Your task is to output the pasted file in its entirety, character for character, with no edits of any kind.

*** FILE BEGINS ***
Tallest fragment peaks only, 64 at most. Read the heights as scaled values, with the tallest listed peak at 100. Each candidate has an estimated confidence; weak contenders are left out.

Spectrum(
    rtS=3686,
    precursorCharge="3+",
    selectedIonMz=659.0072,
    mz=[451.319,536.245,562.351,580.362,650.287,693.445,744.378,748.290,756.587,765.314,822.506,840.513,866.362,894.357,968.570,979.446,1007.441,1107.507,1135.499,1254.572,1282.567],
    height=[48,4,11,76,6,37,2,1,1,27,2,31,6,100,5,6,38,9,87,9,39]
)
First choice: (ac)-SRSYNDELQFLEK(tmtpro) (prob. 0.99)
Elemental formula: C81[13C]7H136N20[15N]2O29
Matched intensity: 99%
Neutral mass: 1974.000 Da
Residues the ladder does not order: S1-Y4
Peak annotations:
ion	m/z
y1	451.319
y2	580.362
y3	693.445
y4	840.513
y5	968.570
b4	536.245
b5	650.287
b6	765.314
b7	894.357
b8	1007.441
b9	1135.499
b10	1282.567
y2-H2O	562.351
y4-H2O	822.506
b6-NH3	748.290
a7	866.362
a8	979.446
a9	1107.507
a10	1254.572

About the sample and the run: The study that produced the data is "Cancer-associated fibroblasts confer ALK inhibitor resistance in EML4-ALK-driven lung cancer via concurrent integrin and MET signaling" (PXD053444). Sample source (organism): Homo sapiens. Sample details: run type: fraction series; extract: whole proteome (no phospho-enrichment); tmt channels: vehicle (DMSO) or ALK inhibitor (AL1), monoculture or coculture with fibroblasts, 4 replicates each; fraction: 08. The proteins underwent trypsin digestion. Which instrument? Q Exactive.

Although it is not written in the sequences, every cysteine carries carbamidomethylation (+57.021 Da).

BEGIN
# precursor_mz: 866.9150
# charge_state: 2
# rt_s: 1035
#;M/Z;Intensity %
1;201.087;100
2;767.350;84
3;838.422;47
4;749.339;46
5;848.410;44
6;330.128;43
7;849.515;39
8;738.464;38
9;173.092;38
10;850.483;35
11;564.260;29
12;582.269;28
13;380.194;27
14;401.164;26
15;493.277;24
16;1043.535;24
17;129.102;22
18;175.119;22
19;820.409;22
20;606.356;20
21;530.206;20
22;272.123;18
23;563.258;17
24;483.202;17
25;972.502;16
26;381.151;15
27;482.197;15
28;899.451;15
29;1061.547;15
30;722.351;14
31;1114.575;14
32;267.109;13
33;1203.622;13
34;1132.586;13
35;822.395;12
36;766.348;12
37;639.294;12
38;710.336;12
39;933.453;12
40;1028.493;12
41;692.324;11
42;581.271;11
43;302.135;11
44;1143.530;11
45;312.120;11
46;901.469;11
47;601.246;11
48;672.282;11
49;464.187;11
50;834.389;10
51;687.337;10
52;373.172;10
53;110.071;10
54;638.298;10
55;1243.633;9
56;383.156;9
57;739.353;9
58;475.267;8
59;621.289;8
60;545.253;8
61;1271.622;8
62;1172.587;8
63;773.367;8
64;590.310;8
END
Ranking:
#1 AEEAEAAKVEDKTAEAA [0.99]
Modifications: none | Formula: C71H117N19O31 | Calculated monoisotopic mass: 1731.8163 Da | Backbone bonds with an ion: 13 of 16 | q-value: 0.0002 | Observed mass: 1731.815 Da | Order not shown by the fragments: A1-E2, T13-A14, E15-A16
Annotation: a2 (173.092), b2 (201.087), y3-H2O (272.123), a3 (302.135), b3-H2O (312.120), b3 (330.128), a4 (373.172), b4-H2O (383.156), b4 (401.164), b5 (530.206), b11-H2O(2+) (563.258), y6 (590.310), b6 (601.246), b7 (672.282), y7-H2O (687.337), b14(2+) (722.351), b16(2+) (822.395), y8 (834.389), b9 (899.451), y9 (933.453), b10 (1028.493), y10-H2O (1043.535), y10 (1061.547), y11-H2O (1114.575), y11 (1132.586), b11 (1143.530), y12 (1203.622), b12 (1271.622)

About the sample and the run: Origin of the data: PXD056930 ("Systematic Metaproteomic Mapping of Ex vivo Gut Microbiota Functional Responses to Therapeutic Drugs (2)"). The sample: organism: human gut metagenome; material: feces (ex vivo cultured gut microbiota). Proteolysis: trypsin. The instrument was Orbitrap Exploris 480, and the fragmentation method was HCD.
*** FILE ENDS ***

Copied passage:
Tallest fragment peaks only, 64 at most. Read the heights as scaled values, with the tallest listed peak at 100. Each candidate has an estimated confidence; weak contenders are left out.

Spectrum(
    rtS=3686,
    precursorCharge="3+",
    selectedIonMz=659.0072,
    mz=[451.319,536.245,562.351,580.362,650.287,693.445,744.378,748.290,756.587,765.314,822.506,840.513,866.362,894.357,968.570,979.446,1007.441,1107.507,1135.499,1254.572,1282.567],
    height=[48,4,11,76,6,37,2,1,1,27,2,31,6,100,5,6,38,9,87,9,39]
)
First choice: (ac)-SRSYNDELQFLEK(tmtpro) (prob. 0.99)
Elemental formula: C81[13C]7H136N20[15N]2O29
Matched intensity: 99%
Neutral mass: 1974.000 Da
Residues the ladder does not order: S1-Y4
Peak annotations:
ion	m/z
y1	451.319
y2	580.362
y3	693.445
y4	840.513
y5	968.570
b4	536.245
b5	650.287
b6	765.314
b7	894.357
b8	1007.441
b9	1135.499
b10	1282.567
y2-H2O	562.351
y4-H2O	822.506
b6-NH3	748.290
a7	866.362
a8	979.446
a9	1107.507
a10	1254.572

About the sample and the run: The study that produced the data is "Cancer-associated fibroblasts confer ALK inhibitor resistance in EML4-ALK-driven lung cancer via concurrent integrin and MET signaling" (PXD053444). Sample source (organism): Homo sapiens. Sample details: run type: fraction series; extract: whole proteome (no phospho-enrichment); tmt channels: vehicle (DMSO) or ALK inhibitor (AL1), monoculture or coculture with fibroblasts, 4 replicates each; fraction: 08. The proteins underwent trypsin digestion. Which instrument? Q Exactive.

Although it is not written in the sequences, every cysteine carries carbamidomethylation (+57.021 Da).

BEGIN
# precursor_mz: 866.9150
# charge_state: 2
# rt_s: 1035
#;M/Z;Intensity %
1;201.087;100
2;767.350;84
3;838.422;47
4;749.339;46
5;848.410;44
6;330.128;43
7;849.515;39
8;738.464;38
9;173.092;38
10;850.483;35
11;564.260;29
12;582.269;28
13;380.194;27
14;401.164;26
15;493.277;24
16;1043.535;24
17;129.102;22
18;175.119;22
19;820.409;22
20;606.356;20
21;530.206;20
22;272.123;18
23;563.258;17
24;483.202;17
25;972.502;16
26;381.151;15
27;482.197;15
28;899.451;15
29;1061.547;15
30;722.351;14
31;1114.575;14
32;267.109;13
33;1203.622;13
34;1132.586;13
35;822.395;12
36;766.348;12
37;639.294;12
38;710.336;12
39;933.453;12
40;1028.493;12
41;692.324;11
42;581.271;11
43;302.135;11
44;1143.530;11
45;312.120;11
46;901.469;11
47;601.246;11
48;672.282;11
49;464.187;11
50;834.389;10
51;687.337;10
52;373.172;10
53;110.071;10
54;638.298;10
55;1243.633;9
56;383.156;9
57;739.353;9
58;475.267;8
59;621.289;8
60;545.253;8
61;1271.622;8
62;1172.587;8
63;773.367;8
64;590.310;8
END
Ranking:
#1 AEEAEAAKVEDKTAEAA [0.99]
Modifications: none | Formula: C71H117N19O31 | Calculated monoisotopic mass: 1731.8163 Da | Backbone bonds with an ion: 13 of 16 | q-value: 0.0002 | Observed mass: 1731.815 Da | Order not shown by the fragments: A1-E2, T13-A14, E15-A16
Annotation: a2 (173.092), b2 (201.087), y3-H2O (272.123), a3 (302.135), b3-H2O (312.120), b3 (330.128), a4 (373.172), b4-H2O (383.156), b4 (401.164), b5 (530.206), b11-H2O(2+) (563.258), y6 (590.310), b6 (601.246), b7 (672.282), y7-H2O (687.337), b14(2+) (722.351), b16(2+) (822.395), y8 (834.389), b9 (899.451), y9 (933.453), b10 (1028.493), y10-H2O (1043.535), y10 (1061.547), y11-H2O (1114.575), y11 (1132.586), b11 (1143.530), y12 (1203.622), b12 (1271.622)

About the sample and the run: Origin of the data: PXD056930 ("Systematic Metaproteomic Mapping of Ex vivo Gut Microbiota Functional Responses to Therapeutic Drugs (2)"). The sample: organism: human gut metagenome; material: feces (ex vivo cultured gut microbiota). Proteolysis: trypsin. The instrument was Orbitrap Exploris 480, and the fragmentation method was HCD.